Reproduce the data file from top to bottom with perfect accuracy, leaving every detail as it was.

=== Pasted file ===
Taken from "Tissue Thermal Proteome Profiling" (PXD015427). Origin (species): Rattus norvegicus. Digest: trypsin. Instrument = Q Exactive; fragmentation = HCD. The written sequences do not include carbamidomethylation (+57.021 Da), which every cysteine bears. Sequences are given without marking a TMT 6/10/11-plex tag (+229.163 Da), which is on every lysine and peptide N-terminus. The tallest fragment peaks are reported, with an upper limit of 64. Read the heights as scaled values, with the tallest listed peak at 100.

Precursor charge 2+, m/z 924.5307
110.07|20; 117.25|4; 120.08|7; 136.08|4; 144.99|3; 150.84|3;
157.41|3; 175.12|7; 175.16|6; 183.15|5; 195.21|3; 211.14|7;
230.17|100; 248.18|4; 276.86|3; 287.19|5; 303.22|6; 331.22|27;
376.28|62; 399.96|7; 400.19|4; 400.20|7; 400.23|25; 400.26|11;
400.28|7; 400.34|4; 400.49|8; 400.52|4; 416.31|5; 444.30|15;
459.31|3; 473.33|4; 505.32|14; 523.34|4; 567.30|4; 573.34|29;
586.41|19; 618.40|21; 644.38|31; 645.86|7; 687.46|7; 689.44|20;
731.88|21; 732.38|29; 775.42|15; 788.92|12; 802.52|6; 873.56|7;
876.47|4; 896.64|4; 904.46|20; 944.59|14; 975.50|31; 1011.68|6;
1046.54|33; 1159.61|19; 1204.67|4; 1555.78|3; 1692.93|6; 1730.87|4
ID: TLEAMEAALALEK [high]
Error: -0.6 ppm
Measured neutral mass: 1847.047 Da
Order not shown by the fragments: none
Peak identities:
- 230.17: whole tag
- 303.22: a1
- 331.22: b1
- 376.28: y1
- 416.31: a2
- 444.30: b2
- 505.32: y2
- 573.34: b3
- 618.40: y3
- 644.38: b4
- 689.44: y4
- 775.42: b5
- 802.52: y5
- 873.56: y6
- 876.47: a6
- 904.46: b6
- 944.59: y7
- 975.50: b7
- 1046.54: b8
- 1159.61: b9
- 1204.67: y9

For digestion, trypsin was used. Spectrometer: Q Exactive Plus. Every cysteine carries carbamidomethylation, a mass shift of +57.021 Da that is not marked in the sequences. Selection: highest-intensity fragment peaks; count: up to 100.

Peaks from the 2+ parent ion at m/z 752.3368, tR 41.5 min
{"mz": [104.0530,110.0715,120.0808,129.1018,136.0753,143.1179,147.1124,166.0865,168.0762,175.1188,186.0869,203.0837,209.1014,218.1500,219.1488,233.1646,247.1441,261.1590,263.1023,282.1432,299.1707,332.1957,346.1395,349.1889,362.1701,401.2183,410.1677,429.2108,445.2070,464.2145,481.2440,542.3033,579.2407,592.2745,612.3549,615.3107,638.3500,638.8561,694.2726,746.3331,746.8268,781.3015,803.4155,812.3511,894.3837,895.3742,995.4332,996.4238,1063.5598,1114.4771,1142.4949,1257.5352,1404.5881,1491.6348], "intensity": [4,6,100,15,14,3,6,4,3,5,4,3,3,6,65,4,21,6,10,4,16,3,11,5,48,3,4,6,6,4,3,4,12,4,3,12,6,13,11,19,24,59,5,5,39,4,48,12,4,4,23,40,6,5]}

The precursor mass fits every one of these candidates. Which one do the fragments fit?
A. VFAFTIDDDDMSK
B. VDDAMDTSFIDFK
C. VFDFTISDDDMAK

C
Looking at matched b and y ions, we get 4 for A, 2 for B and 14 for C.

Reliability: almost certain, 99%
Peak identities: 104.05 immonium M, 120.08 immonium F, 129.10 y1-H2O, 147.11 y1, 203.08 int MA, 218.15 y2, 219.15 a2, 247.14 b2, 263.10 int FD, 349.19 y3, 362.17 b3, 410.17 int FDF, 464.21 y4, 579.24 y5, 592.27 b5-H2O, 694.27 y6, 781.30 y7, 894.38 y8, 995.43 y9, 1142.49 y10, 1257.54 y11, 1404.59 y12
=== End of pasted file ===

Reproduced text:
Taken from "Tissue Thermal Proteome Profiling" (PXD015427). Origin (species): Rattus norvegicus. Digest: trypsin. Instrument = Q Exactive; fragmentation = HCD. The written sequences do not include carbamidomethylation (+57.021 Da), which every cysteine bears. Sequences are given without marking a TMT 6/10/11-plex tag (+229.163 Da), which is on every lysine and peptide N-terminus. The tallest fragment peaks are reported, with an upper limit of 64. Read the heights as scaled values, with the tallest listed peak at 100.

Precursor charge 2+, m/z 924.5307
110.07|20; 117.25|4; 120.08|7; 136.08|4; 144.99|3; 150.84|3;
157.41|3; 175.12|7; 175.16|6; 183.15|5; 195.21|3; 211.14|7;
230.17|100; 248.18|4; 276.86|3; 287.19|5; 303.22|6; 331.22|27;
376.28|62; 399.96|7; 400.19|4; 400.20|7; 400.23|25; 400.26|11;
400.28|7; 400.34|4; 400.49|8; 400.52|4; 416.31|5; 444.30|15;
459.31|3; 473.33|4; 505.32|14; 523.34|4; 567.30|4; 573.34|29;
586.41|19; 618.40|21; 644.38|31; 645.86|7; 687.46|7; 689.44|20;
731.88|21; 732.38|29; 775.42|15; 788.92|12; 802.52|6; 873.56|7;
876.47|4; 896.64|4; 904.46|20; 944.59|14; 975.50|31; 1011.68|6;
1046.54|33; 1159.61|19; 1204.67|4; 1555.78|3; 1692.93|6; 1730.87|4
ID: TLEAMEAALALEK [high]
Error: -0.6 ppm
Measured neutral mass: 1847.047 Da
Order not shown by the fragments: none
Peak identities:
- 230.17: whole tag
- 303.22: a1
- 331.22: b1
- 376.28: y1
- 416.31: a2
- 444.30: b2
- 505.32: y2
- 573.34: b3
- 618.40: y3
- 644.38: b4
- 689.44: y4
- 775.42: b5
- 802.52: y5
- 873.56: y6
- 876.47: a6
- 904.46: b6
- 944.59: y7
- 975.50: b7
- 1046.54: b8
- 1159.61: b9
- 1204.67: y9

For digestion, trypsin was used. Spectrometer: Q Exactive Plus. Every cysteine carries carbamidomethylation, a mass shift of +57.021 Da that is not marked in the sequences. Selection: highest-intensity fragment peaks; count: up to 100.

Peaks from the 2+ parent ion at m/z 752.3368, tR 41.5 min
{"mz": [104.0530,110.0715,120.0808,129.1018,136.0753,143.1179,147.1124,166.0865,168.0762,175.1188,186.0869,203.0837,209.1014,218.1500,219.1488,233.1646,247.1441,261.1590,263.1023,282.1432,299.1707,332.1957,346.1395,349.1889,362.1701,401.2183,410.1677,429.2108,445.2070,464.2145,481.2440,542.3033,579.2407,592.2745,612.3549,615.3107,638.3500,638.8561,694.2726,746.3331,746.8268,781.3015,803.4155,812.3511,894.3837,895.3742,995.4332,996.4238,1063.5598,1114.4771,1142.4949,1257.5352,1404.5881,1491.6348], "intensity": [4,6,100,15,14,3,6,4,3,5,4,3,3,6,65,4,21,6,10,4,16,3,11,5,48,3,4,6,6,4,3,4,12,4,3,12,6,13,11,19,24,59,5,5,39,4,48,12,4,4,23,40,6,5]}

The precursor mass fits every one of these candidates. Which one do the fragments fit?
A. VFAFTIDDDDMSK
B. VDDAMDTSFIDFK
C. VFDFTISDDDMAK

C
Looking at matched b and y ions, we get 4 for A, 2 for B and 14 for C.

Reliability: almost certain, 99%
Peak identities: 104.05 immonium M, 120.08 immonium F, 129.10 y1-H2O, 147.11 y1, 203.08 int MA, 218.15 y2, 219.15 a2, 247.14 b2, 263.10 int FD, 349.19 y3, 362.17 b3, 410.17 int FDF, 464.21 y4, 579.24 y5, 592.27 b5-H2O, 694.27 y6, 781.30 y7, 894.38 y8, 995.43 y9, 1142.49 y10, 1257.54 y11, 1404.59 y12